Tuesday, March 27, 2007

The Best Looking Handsets

In the early years of mobile telephony, handset manufacturers were clambering over each other to load on as much technology as possible. Handset design was generally 'functional' to say the least, which lead to phones like my old favourite, the Motorola Graphite. Mmmm... retro.

Nokia were the first to really crack the concept that a cute-looking mobile with features such as snake and an genuinely intuitive menu system - pictures, anyone?

Nowadays, ugly handsets are the exception rather than the rule. True beauty, on the other hand, is rare. I have recently highlighted the Apple and Prada phones: two shining (and shiny) examples of handsome handsets.

Here are a couple of other lookers currently doing the rounds.

LG Chocolate (Black Label daaaahling)

So stylish it can only be carried in £1000+ handbags by supermodels, the LG Chocolate Black Label is half 2001 A Space Oddessy and half the way Silk Cut adverts used to look before those meanies banned fun ads from telly. LG's populist Chocolate is a big seller and a particularly handsome handset. The Black Label editions are something a little special to look at. The pictured handset is a Black Label Platinum, which glows with sexy red buttons when it gets the signal or you touch it right. Phwoar.

Sony Ericsson z750

One for the Americans, this is. A hot little number from the Swedish/Japanese partnership, the Z750 is superbly understated and rather reminiscent of a post-surgery Motorola Pebble. It is heavy on technology too, with great compatability (it offers 3G service in the States and the rest of the world). The thinking man's crumpet.

Nokia 8800 Sirocco

Nokia have come up with this little beauty. While the original 8800 was a handsome, high end handset, it was rather limited by its terrible battery life. It was similar to a Lambourghini Diablo if you like - more status symbol than practical tool. The Sirocco edition, on the other hand, is more Audi S6 - stylish and powerful. The steel slider is a beauty when closed up, which wouldn't look at all out of place on the passenger seat of a supercar as it whipped along the Monte Carlo coastline to the casino.

Thursday, March 15, 2007

Polymer Vision Readius

Kicking back, cup of tea in hand, around December time in 2005, a feature on Channel 5's rather wonderful 'Gadget Show' caught my attention. The presenters were at a technology convention (can't remember which, through the foggy haze of time) and had a representative of Philips keen to show off a brand new development. The Dutch tinkermeisters had a working model of an almost paper-thin screen which could be used with mobile phones. It operated using 'electronic ink' and could fold in on itself, making it very space-efficient. The disadvantage, if I remember rightly, was that the screen was not backlit and couldn't deal with much in the way of detail.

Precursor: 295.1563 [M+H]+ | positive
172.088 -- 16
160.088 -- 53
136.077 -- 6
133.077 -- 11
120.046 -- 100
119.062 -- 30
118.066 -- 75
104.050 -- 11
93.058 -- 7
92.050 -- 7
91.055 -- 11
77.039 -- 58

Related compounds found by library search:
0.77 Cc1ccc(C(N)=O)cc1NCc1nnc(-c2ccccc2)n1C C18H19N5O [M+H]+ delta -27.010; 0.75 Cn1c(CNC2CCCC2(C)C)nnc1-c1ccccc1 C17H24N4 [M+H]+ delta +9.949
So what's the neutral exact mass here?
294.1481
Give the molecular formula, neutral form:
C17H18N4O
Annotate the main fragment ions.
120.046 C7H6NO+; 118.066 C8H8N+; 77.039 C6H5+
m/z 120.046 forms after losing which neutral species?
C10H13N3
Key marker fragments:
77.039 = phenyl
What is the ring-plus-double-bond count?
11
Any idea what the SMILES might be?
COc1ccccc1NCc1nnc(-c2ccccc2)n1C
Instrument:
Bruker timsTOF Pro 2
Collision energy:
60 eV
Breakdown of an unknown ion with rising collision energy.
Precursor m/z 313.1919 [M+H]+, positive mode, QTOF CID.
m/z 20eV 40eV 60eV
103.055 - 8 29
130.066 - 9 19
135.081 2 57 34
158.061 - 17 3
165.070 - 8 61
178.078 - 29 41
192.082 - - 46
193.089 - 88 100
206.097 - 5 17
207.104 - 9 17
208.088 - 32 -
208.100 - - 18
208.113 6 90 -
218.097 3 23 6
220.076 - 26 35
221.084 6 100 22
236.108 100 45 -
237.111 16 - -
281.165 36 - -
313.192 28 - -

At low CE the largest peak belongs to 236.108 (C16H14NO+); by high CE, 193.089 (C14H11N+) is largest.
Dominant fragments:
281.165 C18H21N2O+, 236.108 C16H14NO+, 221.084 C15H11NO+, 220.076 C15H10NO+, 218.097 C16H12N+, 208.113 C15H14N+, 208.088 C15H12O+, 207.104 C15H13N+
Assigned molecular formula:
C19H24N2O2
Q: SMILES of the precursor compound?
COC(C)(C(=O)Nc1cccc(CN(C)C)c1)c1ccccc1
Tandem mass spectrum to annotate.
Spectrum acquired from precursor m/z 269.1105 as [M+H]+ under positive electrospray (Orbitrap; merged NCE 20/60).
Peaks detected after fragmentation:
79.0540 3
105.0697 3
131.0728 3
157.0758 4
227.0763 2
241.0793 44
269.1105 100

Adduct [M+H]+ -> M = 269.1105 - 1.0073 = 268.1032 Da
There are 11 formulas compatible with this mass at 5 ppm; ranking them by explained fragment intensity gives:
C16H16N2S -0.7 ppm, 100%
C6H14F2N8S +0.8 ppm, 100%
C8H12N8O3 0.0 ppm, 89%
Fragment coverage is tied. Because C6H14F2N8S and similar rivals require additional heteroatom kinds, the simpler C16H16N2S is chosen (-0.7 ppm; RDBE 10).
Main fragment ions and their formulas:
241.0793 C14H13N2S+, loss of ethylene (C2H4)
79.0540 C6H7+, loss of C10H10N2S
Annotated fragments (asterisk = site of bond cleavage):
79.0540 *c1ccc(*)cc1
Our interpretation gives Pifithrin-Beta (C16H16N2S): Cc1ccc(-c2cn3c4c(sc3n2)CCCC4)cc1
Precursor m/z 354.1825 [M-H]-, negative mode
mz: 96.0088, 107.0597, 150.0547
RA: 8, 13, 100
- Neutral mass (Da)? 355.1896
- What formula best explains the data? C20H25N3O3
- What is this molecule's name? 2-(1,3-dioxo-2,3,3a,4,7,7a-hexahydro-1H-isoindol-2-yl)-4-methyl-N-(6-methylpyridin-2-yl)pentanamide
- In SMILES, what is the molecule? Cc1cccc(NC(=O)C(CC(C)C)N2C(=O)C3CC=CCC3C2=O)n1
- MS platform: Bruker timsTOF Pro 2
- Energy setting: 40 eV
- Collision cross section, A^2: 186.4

Fast forward a year (and a bit) and the mobile phone market is dominated by Apple's vision of a touchscreen handset. To my mind, the fuss about the iPhone and similar Prada Phone overshadows the most influential portable electronic device released this year, which is the Polymer Vision Readius. Don't get me wrong, the Apple will sell thousands of times as many units as the Polymer Vision device, but this little beauty represents the future.

The device is not a phone (although it is EDGE and UMTS compatible) but this technology is bound to transfer into the mobile market in coming years. The screen is also not up to the demands of the modern mobile consumer, but this very new technology can't be expected to match the image quality of its clunkier bretheren just yet. The screen is slow to update and cannot handle moving images. Yet.

The prospect of folding screens is a fascinating one. In years to come, how would you feel about reading an electronic newspaper that folded out from your mobile phone, or perhaps watching the football on a decent sized-screen which weighed less than a pair of shinpads?

Interesting developments indeed...

Monday, March 12, 2007

Fujitsu F703i - a waterproof phone

There are not many gimmicks which haven't been explored in the world of mobile phones. We have had the drunk-proof handset. We have had an ungodly selection of pink phones, including Hello Kitty phones.

We have business phones, designer-branded handsets, cheap, almost desposible phones for the developing markets and hundreds of mid-market options.

What more could we possibly need?

What can be done that has never been done before.

Fujitsu think answer is a waterproof mobile phone.

Yes, that's right. The Fujitsu F703i can survive being under 1m of water for up to 30 minutes, if the claims of the manufacturer are to be believed. This raises some (reasonably obvious) questions, first and foremost... why?

Now, with only a relatively poor grasp of human biology, as conferred upon me by the English state education system and its fine GSCE double science qualification, I am in no position to comment upon what the human body is capable of, but talking underwater seems like a stretch. I mean really, most things in life are considerably more difficult when attempted underwater, which is probably why we evolved from sea creatures over many millions of years (I learnt that from a Guiness advert).

Interestingly, this handset manages to cling on to stylistic sensibilities. Check out the lovely 'chequered' effect, for example, and the futuristic clock facade. This is a departure from previous 'gimmick' phones which have always placed function over form and have looked rather rough as a result. On the other hand, who is going to see you when you are making calls underwater?

The mind boggles...